In this first-look hands-on review with the long-awaited Blackmagic Pocket Cinema Camera 4K, we took a close look at all aspects of the camera: Apart from the quality of the footage itself, we judged ergonomics, handling, design as well as low-light and dynamic range performance. Watch above and read below to learn more!
The Unicorn Is Here
Ever since its announcement at NAB in April this year, the Blackmagic Pocket Cinema Camera 4k has become the most-anticipated camera release of the year. We shot an exclusive interview with Blackmagic Design founder Grant Petty in Las Vegas, where he answered all of our questions about the newly announced device. Blackmagic promised to start shipping the camera in September – and for once, they somewhat managed to keep that promise. Very small numbers of the BMPCC 4K started being shipped out at the end of September, however they are still nowhere close to meeting demand. It seems like production has been somewhat slow, but at least by having had a press loaner for about two weeks we can confirm that it works, and it works really well.
Size, Monitor, Handling
What’s most striking about the new Pocket 4K is the fact that you need very big pockets. Just like Blackmagic’s URSA Mini was never “mini”, the Pocket 4K doesn’t fit in a pocket. Compared to its predecessor, the very popular Blackmagic Pocket Camera camera, the BMPCC 4K is very large. However, that is thanks to a gorgeous 5 inch multitouch display at the back of the camera. It’s 1080p and brilliant in every way, particularly for a camera that costs so little. It’s super easy to judge focus and the controls are very responsive. What’s missing is a viewfinder, which means loupe adapters like Zacuto’s Z-Finder might have a renaissance. However, as you are required to use the screen with your hands, such a loupe might prove impractical because you will have to take it off constantly in order to be able to control the menus and change most settings. So that only leaves you with adding an external viewfinder to this camera when working out in sunshine (where you really can’t read the screen well).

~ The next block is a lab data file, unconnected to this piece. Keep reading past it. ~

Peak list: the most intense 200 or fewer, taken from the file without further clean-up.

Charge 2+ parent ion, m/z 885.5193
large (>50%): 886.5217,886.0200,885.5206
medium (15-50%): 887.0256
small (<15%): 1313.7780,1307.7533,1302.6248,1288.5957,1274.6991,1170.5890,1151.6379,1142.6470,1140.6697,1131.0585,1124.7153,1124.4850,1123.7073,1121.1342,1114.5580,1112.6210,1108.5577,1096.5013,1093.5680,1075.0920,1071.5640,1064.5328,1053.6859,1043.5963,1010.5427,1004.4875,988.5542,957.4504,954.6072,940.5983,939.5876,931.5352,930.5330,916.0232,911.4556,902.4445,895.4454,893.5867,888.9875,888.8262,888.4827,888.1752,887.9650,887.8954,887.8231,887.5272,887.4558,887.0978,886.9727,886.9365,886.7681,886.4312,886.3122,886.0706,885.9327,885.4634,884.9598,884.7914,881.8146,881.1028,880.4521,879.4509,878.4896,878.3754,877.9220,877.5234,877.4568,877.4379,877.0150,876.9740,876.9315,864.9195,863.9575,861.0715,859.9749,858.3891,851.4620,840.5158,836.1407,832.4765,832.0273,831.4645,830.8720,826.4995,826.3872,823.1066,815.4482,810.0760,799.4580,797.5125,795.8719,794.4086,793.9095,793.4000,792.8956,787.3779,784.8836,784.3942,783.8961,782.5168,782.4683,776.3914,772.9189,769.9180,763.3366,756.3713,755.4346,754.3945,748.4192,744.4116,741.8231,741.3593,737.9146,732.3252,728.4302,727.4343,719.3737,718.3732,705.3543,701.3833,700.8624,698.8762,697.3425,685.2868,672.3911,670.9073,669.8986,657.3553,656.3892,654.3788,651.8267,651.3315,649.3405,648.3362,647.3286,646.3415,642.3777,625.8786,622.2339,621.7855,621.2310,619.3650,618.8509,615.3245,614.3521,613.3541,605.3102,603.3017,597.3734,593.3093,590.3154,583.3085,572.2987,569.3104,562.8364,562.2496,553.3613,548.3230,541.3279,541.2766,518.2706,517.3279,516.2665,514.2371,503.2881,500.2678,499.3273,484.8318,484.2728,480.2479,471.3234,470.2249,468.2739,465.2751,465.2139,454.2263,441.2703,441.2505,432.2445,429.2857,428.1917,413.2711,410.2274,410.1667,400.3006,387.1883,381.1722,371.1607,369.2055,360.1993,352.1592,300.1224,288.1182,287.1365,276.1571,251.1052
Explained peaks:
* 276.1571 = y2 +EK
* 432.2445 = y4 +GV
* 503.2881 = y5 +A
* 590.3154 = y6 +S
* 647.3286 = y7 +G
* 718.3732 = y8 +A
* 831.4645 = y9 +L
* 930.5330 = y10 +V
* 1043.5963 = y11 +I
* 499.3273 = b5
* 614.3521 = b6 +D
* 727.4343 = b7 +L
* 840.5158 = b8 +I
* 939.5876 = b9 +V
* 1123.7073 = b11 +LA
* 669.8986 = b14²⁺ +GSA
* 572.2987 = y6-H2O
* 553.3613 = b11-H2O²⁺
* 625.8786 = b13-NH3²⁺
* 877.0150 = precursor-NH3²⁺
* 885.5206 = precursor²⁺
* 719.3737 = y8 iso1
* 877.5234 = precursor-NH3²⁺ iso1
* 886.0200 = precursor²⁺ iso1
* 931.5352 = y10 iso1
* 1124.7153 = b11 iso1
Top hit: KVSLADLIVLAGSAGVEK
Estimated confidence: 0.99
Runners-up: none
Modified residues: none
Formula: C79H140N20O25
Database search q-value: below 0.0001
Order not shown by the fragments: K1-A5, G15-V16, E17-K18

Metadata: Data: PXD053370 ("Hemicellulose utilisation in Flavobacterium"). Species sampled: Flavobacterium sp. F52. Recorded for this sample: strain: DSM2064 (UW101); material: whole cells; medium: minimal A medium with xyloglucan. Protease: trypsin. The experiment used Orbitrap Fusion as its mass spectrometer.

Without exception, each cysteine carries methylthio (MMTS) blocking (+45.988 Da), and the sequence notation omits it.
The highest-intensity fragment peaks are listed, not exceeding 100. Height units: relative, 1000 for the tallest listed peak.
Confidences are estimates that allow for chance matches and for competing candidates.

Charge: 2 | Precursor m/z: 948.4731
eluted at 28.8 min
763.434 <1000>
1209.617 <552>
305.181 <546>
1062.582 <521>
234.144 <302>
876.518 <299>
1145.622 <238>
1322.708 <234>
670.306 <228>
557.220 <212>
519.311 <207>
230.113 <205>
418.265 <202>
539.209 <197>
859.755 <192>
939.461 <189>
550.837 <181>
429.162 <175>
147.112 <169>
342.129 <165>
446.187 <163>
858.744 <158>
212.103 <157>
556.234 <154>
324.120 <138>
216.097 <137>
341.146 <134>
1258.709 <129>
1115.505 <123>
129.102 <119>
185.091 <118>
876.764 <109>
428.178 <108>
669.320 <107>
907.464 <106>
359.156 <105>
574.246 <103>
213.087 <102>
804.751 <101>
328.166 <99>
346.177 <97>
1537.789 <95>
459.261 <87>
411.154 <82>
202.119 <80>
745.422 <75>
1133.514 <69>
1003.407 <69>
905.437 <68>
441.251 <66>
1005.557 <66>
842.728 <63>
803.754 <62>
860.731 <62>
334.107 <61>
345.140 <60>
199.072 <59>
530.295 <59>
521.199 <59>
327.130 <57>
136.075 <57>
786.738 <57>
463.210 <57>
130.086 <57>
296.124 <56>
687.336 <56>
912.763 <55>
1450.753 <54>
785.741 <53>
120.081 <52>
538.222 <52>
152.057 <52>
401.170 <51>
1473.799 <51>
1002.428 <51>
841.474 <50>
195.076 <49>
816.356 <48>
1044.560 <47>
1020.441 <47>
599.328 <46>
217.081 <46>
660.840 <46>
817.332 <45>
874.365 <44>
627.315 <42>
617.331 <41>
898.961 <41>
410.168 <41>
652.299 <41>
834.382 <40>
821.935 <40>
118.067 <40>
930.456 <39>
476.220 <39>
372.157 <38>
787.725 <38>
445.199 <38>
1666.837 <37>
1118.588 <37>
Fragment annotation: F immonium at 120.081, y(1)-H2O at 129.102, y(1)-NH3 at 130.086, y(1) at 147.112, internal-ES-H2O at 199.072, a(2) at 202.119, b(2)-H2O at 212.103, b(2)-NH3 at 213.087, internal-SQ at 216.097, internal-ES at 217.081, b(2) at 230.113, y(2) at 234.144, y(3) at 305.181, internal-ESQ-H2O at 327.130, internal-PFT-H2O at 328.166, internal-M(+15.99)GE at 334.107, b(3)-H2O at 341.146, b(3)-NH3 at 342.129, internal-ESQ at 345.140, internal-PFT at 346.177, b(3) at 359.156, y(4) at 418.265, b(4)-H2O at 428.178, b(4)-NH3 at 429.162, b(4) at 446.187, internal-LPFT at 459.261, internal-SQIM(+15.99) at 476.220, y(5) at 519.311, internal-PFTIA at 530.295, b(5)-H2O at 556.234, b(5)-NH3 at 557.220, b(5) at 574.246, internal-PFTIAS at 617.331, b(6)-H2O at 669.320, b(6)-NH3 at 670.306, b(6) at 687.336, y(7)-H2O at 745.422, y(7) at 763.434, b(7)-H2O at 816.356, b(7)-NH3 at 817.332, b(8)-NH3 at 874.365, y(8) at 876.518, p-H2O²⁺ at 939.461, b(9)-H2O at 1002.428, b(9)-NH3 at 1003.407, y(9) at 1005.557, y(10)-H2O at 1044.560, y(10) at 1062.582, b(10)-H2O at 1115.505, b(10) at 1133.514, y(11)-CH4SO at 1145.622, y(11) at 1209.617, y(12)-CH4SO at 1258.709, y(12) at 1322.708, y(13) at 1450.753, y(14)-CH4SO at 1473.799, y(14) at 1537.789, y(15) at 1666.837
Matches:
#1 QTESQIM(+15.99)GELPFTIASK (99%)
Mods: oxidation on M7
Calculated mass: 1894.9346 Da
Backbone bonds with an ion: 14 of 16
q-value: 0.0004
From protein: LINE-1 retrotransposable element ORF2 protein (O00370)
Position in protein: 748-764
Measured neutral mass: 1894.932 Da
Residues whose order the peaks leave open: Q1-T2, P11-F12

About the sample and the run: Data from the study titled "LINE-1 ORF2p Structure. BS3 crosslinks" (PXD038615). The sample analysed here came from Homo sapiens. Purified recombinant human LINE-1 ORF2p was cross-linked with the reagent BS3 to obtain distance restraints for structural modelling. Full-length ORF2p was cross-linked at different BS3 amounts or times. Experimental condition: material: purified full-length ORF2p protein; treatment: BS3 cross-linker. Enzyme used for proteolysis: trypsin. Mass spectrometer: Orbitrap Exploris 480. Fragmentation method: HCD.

While the screen is really nice and very responsive to any input, it’s unfortunate that Blackmagic decided against a floppy screen or even just a tilt screen – especially because there is no viewfinder as an alternative whatsoever. Very often you find yourself bent over backwards with this camera when you are shooting with it alone without assistants.
The BMPCC 4K feels good in the hand when you have large hands like me, but I know that some other people will have a problem with the hefty grip of the camera.
There are two microphones left and right of the lens mount which should in theory bring nice stereo sound, however you find yourself touching these microphones all the time when holding the camera, because they are not ideally placed. However if you are aware of it, it’s of course much easier to avoid doing when filming.
In terms of menu design, Blackmagic Design is still my personal champion … the menu is so straightforward and easy-to-use that you really never need to touch a manual or anything like that. When you see camera menus like this, you start wondering why all the other (mostly Japanese) camera manufacturers never managed to make straightforward menus where you can actually find stuff more easily.
The BMPCC 4K uses Canon LP-E6 type batteries. The same standard as the 5D Mark II and III, and many many other popular Canon cameras. This is a nice move since it means that you can continue using your old batteries.
However, the power management of the camera seems to be quite poor. At random times below 20% charge, the camera actually simply shuts off without warning. Also, a battery also typically only lasts 35-45 minutes, which isn’t long at all.
We recommend using an external power solution like for example the Core SWX Powerbase EDGE with a dummy battery, which can last you many hours, if not a full day! It makes your footprint with the camera bit bigger, but also more powerful and reliable.
Sensor and Sensitivity